Pongamia pinnata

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Bioenergy > feedstocks > Biodiesel feedstocks > Non-edible oil plants > Pongamia pinnata (karanj)

Pongamia pinnata is also known as pongam or karanja or karanj. It is indigenous to India and Burma/Myanmar and is one of the few nitrogen fixing trees (NFTS) to produce seeds containing 30-40% oil. It is often planted as an ornamental and shade tree but is being considered as an alternative source for biodiesel.




Environmental Sustainability

Greenhouse Gases



Land Degradation

Social Sustainability





Academic Papers


Karanj is a major potential bioenergy crop in India.

  • India plans new biofuel mission, 11 April 2007 from Monstersandcritics.com. India is planning a new biofuel plan with a focus on jatropha and karanj. The first phase would cover 400,000 ha and the second 11.2 million ha of land. There are challenges to implementation, including the reluctance of farmers to invest in a crop like jatropha that doesn't yield seeds until the third year.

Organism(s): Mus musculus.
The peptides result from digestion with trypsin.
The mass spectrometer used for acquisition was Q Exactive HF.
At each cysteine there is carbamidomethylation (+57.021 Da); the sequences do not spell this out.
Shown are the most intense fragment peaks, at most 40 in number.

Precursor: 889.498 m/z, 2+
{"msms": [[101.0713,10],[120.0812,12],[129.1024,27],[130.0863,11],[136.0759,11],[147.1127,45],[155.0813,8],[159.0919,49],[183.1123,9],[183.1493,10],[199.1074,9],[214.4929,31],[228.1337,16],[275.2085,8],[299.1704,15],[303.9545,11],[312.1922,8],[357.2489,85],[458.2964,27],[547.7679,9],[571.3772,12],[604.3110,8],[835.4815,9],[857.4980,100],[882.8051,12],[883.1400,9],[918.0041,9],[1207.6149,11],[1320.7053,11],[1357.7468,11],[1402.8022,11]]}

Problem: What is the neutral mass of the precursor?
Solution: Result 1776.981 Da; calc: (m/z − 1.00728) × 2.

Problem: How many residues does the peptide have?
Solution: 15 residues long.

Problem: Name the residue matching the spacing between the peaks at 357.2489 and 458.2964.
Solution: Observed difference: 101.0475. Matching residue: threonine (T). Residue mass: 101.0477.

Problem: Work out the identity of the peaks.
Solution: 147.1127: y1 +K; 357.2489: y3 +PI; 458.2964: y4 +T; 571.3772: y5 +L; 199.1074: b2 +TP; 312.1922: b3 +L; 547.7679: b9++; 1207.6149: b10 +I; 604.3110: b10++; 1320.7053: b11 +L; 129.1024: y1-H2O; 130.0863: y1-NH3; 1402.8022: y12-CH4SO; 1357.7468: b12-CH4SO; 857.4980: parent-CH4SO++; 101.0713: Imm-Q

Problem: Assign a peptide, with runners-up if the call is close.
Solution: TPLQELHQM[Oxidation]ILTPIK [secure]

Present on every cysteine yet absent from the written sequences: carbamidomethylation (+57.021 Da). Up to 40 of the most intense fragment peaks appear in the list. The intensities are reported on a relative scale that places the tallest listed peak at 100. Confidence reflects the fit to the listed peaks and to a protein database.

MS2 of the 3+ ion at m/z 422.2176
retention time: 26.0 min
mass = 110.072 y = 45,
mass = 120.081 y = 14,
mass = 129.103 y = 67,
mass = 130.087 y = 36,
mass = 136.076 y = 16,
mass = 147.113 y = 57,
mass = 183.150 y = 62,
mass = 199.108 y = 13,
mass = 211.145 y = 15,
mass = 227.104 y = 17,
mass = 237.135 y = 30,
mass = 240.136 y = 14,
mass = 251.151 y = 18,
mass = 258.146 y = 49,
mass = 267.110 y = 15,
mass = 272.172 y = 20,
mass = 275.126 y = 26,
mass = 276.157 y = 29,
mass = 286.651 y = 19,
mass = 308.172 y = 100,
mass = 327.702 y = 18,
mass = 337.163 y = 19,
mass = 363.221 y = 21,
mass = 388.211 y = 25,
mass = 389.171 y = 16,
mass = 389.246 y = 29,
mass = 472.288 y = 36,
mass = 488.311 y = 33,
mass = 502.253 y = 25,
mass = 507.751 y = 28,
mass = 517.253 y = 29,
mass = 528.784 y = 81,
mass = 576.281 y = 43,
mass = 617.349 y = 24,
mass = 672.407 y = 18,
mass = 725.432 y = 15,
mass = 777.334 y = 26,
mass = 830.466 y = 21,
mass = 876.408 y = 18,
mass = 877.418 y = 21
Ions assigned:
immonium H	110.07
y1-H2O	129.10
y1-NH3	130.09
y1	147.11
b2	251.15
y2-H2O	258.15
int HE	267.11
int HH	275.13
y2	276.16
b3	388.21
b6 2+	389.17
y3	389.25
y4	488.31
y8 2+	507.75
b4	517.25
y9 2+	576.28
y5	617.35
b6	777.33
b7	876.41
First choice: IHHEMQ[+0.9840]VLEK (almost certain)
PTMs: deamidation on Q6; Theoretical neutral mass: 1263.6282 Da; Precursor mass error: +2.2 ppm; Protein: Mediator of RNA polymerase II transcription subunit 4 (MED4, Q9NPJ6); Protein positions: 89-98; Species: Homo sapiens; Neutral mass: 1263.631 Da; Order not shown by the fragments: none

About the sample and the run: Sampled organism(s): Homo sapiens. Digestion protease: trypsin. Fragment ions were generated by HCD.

External Resources


Bioenergy feedstocks edit

Biodiesel feedstocks:
Currently in use: Animal fat | Castor beans | Coconut oil | Jatropha | Jojoba | Karanj | Palm oil | Rapeseed | Soybeans | Sunflower seed | Waste Vegetable Oil (WVO)
Currently in research and development: Algae | Halophytes (Salt-tolerant plants)

Ethanol feedstocks:
First-generation: Cassava | Corn | Milo | Nypa palm | Sorghum | Sugar beets | Sugar cane | Sugar palm |Sweet potato | Waste citrus peels | Wheat | Whey
Second-generation: For cellulosic technology - Grasses: Miscanthus, Prairie grasses, Switchgrass | Trees: Hybrid poplar, Mesquite, Willow

Charcoal feedstocks: Bamboo | Wood
Waste-to-energy (MSW)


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